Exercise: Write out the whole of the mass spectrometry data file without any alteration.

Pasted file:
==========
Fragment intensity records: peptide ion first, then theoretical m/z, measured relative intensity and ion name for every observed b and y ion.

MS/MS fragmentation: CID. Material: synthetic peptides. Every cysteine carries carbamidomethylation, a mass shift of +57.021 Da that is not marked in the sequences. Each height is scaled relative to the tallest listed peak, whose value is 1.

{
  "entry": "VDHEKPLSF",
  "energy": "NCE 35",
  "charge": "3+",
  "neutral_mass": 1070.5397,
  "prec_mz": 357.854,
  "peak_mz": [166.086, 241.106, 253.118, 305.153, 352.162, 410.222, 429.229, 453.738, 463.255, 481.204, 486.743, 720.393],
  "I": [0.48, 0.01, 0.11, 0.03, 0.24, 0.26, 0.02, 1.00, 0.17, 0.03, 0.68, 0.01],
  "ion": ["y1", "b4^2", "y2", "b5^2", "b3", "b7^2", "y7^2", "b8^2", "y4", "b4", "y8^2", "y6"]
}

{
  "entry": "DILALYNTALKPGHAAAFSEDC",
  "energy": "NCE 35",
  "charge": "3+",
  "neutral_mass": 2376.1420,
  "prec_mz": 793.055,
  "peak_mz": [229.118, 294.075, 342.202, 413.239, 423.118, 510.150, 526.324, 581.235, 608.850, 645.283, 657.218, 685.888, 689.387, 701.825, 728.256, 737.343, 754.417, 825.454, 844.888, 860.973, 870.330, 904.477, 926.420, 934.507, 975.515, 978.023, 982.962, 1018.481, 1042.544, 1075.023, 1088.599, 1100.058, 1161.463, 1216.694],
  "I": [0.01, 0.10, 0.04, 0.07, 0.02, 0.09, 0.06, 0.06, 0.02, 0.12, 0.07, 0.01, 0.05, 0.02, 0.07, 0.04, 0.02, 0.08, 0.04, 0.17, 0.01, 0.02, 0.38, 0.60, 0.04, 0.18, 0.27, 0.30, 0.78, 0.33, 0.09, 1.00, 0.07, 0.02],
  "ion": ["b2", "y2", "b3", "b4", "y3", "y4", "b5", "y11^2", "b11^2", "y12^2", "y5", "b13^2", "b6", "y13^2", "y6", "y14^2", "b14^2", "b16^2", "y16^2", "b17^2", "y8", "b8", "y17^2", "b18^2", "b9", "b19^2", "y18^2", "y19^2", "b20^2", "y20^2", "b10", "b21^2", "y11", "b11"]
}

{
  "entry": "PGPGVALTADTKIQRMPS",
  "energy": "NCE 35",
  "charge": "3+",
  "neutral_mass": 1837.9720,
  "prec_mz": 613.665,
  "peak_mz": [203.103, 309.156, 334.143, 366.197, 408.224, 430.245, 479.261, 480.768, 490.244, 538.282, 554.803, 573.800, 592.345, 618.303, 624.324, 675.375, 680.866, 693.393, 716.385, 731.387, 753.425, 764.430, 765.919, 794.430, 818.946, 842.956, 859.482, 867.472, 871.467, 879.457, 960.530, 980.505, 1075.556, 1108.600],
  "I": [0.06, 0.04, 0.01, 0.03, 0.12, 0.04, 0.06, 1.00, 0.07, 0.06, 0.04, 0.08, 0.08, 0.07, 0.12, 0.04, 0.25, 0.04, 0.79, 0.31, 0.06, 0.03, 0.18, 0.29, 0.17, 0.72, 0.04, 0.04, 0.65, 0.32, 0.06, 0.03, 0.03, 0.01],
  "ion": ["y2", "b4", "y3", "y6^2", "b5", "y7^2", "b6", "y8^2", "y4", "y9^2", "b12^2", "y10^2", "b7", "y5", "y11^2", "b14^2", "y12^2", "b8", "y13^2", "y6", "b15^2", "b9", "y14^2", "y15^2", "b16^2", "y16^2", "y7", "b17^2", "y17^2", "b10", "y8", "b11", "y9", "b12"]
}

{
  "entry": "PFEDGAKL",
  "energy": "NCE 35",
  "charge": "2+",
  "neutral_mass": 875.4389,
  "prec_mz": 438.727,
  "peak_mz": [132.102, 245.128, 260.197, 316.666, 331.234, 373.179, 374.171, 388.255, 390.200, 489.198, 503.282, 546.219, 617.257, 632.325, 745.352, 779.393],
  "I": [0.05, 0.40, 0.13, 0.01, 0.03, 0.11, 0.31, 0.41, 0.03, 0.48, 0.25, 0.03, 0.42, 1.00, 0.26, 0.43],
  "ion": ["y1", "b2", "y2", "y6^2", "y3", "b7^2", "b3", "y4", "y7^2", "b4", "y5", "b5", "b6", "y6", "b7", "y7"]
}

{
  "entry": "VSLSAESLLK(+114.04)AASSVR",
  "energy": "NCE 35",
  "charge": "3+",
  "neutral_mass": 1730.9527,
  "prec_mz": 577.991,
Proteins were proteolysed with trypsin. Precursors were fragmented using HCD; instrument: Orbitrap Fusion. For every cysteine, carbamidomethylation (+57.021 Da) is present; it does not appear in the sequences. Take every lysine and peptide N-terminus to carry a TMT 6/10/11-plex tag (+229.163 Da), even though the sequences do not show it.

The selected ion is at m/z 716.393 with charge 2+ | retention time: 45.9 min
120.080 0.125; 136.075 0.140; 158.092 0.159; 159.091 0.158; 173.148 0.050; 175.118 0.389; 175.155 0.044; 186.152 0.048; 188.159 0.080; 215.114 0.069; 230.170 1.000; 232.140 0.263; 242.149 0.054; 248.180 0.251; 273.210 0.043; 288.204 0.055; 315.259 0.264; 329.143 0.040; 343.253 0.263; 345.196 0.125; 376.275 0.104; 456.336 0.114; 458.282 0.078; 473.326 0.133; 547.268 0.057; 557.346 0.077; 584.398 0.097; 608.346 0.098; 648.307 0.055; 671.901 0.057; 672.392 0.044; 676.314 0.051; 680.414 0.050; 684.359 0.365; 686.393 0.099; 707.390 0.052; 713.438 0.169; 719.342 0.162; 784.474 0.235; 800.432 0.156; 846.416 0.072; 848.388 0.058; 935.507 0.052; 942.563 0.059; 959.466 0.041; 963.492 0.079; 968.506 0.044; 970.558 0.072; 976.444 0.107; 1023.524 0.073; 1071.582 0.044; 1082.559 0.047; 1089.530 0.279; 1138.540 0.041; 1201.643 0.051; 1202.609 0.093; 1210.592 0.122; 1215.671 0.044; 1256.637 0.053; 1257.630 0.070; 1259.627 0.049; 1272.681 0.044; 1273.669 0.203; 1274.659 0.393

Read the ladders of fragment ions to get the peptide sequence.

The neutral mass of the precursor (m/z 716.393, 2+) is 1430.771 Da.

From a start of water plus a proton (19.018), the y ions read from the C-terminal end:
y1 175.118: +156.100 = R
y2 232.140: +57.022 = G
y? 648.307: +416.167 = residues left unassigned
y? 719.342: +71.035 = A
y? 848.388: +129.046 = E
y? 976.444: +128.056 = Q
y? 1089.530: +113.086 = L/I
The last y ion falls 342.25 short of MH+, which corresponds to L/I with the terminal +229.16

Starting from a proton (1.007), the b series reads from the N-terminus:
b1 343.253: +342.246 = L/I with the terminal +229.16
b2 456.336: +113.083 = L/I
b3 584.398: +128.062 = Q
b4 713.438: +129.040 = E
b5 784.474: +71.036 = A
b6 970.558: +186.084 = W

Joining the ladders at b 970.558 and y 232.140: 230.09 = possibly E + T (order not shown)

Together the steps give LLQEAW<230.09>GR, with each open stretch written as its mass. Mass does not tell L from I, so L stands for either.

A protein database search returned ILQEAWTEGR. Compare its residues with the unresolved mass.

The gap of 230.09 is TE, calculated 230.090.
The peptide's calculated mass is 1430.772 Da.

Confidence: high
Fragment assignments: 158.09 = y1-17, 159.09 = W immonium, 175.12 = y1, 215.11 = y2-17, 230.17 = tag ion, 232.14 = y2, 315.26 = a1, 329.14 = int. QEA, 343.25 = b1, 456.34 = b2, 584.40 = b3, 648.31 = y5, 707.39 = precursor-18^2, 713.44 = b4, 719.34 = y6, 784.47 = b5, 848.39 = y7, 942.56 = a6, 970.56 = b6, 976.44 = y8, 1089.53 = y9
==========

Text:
Fragment intensity records: peptide ion first, then theoretical m/z, measured relative intensity and ion name for every observed b and y ion.

MS/MS fragmentation: CID. Material: synthetic peptides. Every cysteine carries carbamidomethylation, a mass shift of +57.021 Da that is not marked in the sequences. Each height is scaled relative to the tallest listed peak, whose value is 1.

{
  "entry": "VDHEKPLSF",
  "energy": "NCE 35",
  "charge": "3+",
  "neutral_mass": 1070.5397,
  "prec_mz": 357.854,
  "peak_mz": [166.086, 241.106, 253.118, 305.153, 352.162, 410.222, 429.229, 453.738, 463.255, 481.204, 486.743, 720.393],
  "I": [0.48, 0.01, 0.11, 0.03, 0.24, 0.26, 0.02, 1.00, 0.17, 0.03, 0.68, 0.01],
  "ion": ["y1", "b4^2", "y2", "b5^2", "b3", "b7^2", "y7^2", "b8^2", "y4", "b4", "y8^2", "y6"]
}

{
  "entry": "DILALYNTALKPGHAAAFSEDC",
  "energy": "NCE 35",
  "charge": "3+",
  "neutral_mass": 2376.1420,
  "prec_mz": 793.055,
  "peak_mz": [229.118, 294.075, 342.202, 413.239, 423.118, 510.150, 526.324, 581.235, 608.850, 645.283, 657.218, 685.888, 689.387, 701.825, 728.256, 737.343, 754.417, 825.454, 844.888, 860.973, 870.330, 904.477, 926.420, 934.507, 975.515, 978.023, 982.962, 1018.481, 1042.544, 1075.023, 1088.599, 1100.058, 1161.463, 1216.694],
  "I": [0.01, 0.10, 0.04, 0.07, 0.02, 0.09, 0.06, 0.06, 0.02, 0.12, 0.07, 0.01, 0.05, 0.02, 0.07, 0.04, 0.02, 0.08, 0.04, 0.17, 0.01, 0.02, 0.38, 0.60, 0.04, 0.18, 0.27, 0.30, 0.78, 0.33, 0.09, 1.00, 0.07, 0.02],
  "ion": ["b2", "y2", "b3", "b4", "y3", "y4", "b5", "y11^2", "b11^2", "y12^2", "y5", "b13^2", "b6", "y13^2", "y6", "y14^2", "b14^2", "b16^2", "y16^2", "b17^2", "y8", "b8", "y17^2", "b18^2", "b9", "b19^2", "y18^2", "y19^2", "b20^2", "y20^2", "b10", "b21^2", "y11", "b11"]
}

{
  "entry": "PGPGVALTADTKIQRMPS",
  "energy": "NCE 35",
  "charge": "3+",
  "neutral_mass": 1837.9720,
  "prec_mz": 613.665,
  "peak_mz": [203.103, 309.156, 334.143, 366.197, 408.224, 430.245, 479.261, 480.768, 490.244, 538.282, 554.803, 573.800, 592.345, 618.303, 624.324, 675.375, 680.866, 693.393, 716.385, 731.387, 753.425, 764.430, 765.919, 794.430, 818.946, 842.956, 859.482, 867.472, 871.467, 879.457, 960.530, 980.505, 1075.556, 1108.600],
  "I": [0.06, 0.04, 0.01, 0.03, 0.12, 0.04, 0.06, 1.00, 0.07, 0.06, 0.04, 0.08, 0.08, 0.07, 0.12, 0.04, 0.25, 0.04, 0.79, 0.31, 0.06, 0.03, 0.18, 0.29, 0.17, 0.72, 0.04, 0.04, 0.65, 0.32, 0.06, 0.03, 0.03, 0.01],
  "ion": ["y2", "b4", "y3", "y6^2", "b5", "y7^2", "b6", "y8^2", "y4", "y9^2", "b12^2", "y10^2", "b7", "y5", "y11^2", "b14^2", "y12^2", "b8", "y13^2", "y6", "b15^2", "b9", "y14^2", "y15^2", "b16^2", "y16^2", "y7", "b17^2", "y17^2", "b10", "y8", "b11", "y9", "b12"]
}

{
  "entry": "PFEDGAKL",
  "energy": "NCE 35",
  "charge": "2+",
  "neutral_mass": 875.4389,
  "prec_mz": 438.727,
  "peak_mz": [132.102, 245.128, 260.197, 316.666, 331.234, 373.179, 374.171, 388.255, 390.200, 489.198, 503.282, 546.219, 617.257, 632.325, 745.352, 779.393],
  "I": [0.05, 0.40, 0.13, 0.01, 0.03, 0.11, 0.31, 0.41, 0.03, 0.48, 0.25, 0.03, 0.42, 1.00, 0.26, 0.43],
  "ion": ["y1", "b2", "y2", "y6^2", "y3", "b7^2", "b3", "y4", "y7^2", "b4", "y5", "b5", "b6", "y6", "b7", "y7"]
}

{
  "entry": "VSLSAESLLK(+114.04)AASSVR",
  "energy": "NCE 35",
  "charge": "3+",
  "neutral_mass": 1730.9527,
  "prec_mz": 577.991,
Proteins were proteolysed with trypsin. Precursors were fragmented using HCD; instrument: Orbitrap Fusion. For every cysteine, carbamidomethylation (+57.021 Da) is present; it does not appear in the sequences. Take every lysine and peptide N-terminus to carry a TMT 6/10/11-plex tag (+229.163 Da), even though the sequences do not show it.

The selected ion is at m/z 716.393 with charge 2+ | retention time: 45.9 min
120.080 0.125; 136.075 0.140; 158.092 0.159; 159.091 0.158; 173.148 0.050; 175.118 0.389; 175.155 0.044; 186.152 0.048; 188.159 0.080; 215.114 0.069; 230.170 1.000; 232.140 0.263; 242.149 0.054; 248.180 0.251; 273.210 0.043; 288.204 0.055; 315.259 0.264; 329.143 0.040; 343.253 0.263; 345.196 0.125; 376.275 0.104; 456.336 0.114; 458.282 0.078; 473.326 0.133; 547.268 0.057; 557.346 0.077; 584.398 0.097; 608.346 0.098; 648.307 0.055; 671.901 0.057; 672.392 0.044; 676.314 0.051; 680.414 0.050; 684.359 0.365; 686.393 0.099; 707.390 0.052; 713.438 0.169; 719.342 0.162; 784.474 0.235; 800.432 0.156; 846.416 0.072; 848.388 0.058; 935.507 0.052; 942.563 0.059; 959.466 0.041; 963.492 0.079; 968.506 0.044; 970.558 0.072; 976.444 0.107; 1023.524 0.073; 1071.582 0.044; 1082.559 0.047; 1089.530 0.279; 1138.540 0.041; 1201.643 0.051; 1202.609 0.093; 1210.592 0.122; 1215.671 0.044; 1256.637 0.053; 1257.630 0.070; 1259.627 0.049; 1272.681 0.044; 1273.669 0.203; 1274.659 0.393

Read the ladders of fragment ions to get the peptide sequence.

The neutral mass of the precursor (m/z 716.393, 2+) is 1430.771 Da.

From a start of water plus a proton (19.018), the y ions read from the C-terminal end:
y1 175.118: +156.100 = R
y2 232.140: +57.022 = G
y? 648.307: +416.167 = residues left unassigned
y? 719.342: +71.035 = A
y? 848.388: +129.046 = E
y? 976.444: +128.056 = Q
y? 1089.530: +113.086 = L/I
The last y ion falls 342.25 short of MH+, which corresponds to L/I with the terminal +229.16

Starting from a proton (1.007), the b series reads from the N-terminus:
b1 343.253: +342.246 = L/I with the terminal +229.16
b2 456.336: +113.083 = L/I
b3 584.398: +128.062 = Q
b4 713.438: +129.040 = E
b5 784.474: +71.036 = A
b6 970.558: +186.084 = W

Joining the ladders at b 970.558 and y 232.140: 230.09 = possibly E + T (order not shown)

Together the steps give LLQEAW<230.09>GR, with each open stretch written as its mass. Mass does not tell L from I, so L stands for either.

A protein database search returned ILQEAWTEGR. Compare its residues with the unresolved mass.

The gap of 230.09 is TE, calculated 230.090.
The peptide's calculated mass is 1430.772 Da.

Confidence: high
Fragment assignments: 158.09 = y1-17, 159.09 = W immonium, 175.12 = y1, 215.11 = y2-17, 230.17 = tag ion, 232.14 = y2, 315.26 = a1, 329.14 = int. QEA, 343.25 = b1, 456.34 = b2, 584.40 = b3, 648.31 = y5, 707.39 = precursor-18^2, 713.44 = b4, 719.34 = y6, 784.47 = b5, 848.39 = y7, 942.56 = a6, 970.56 = b6, 976.44 = y8, 1089.53 = y9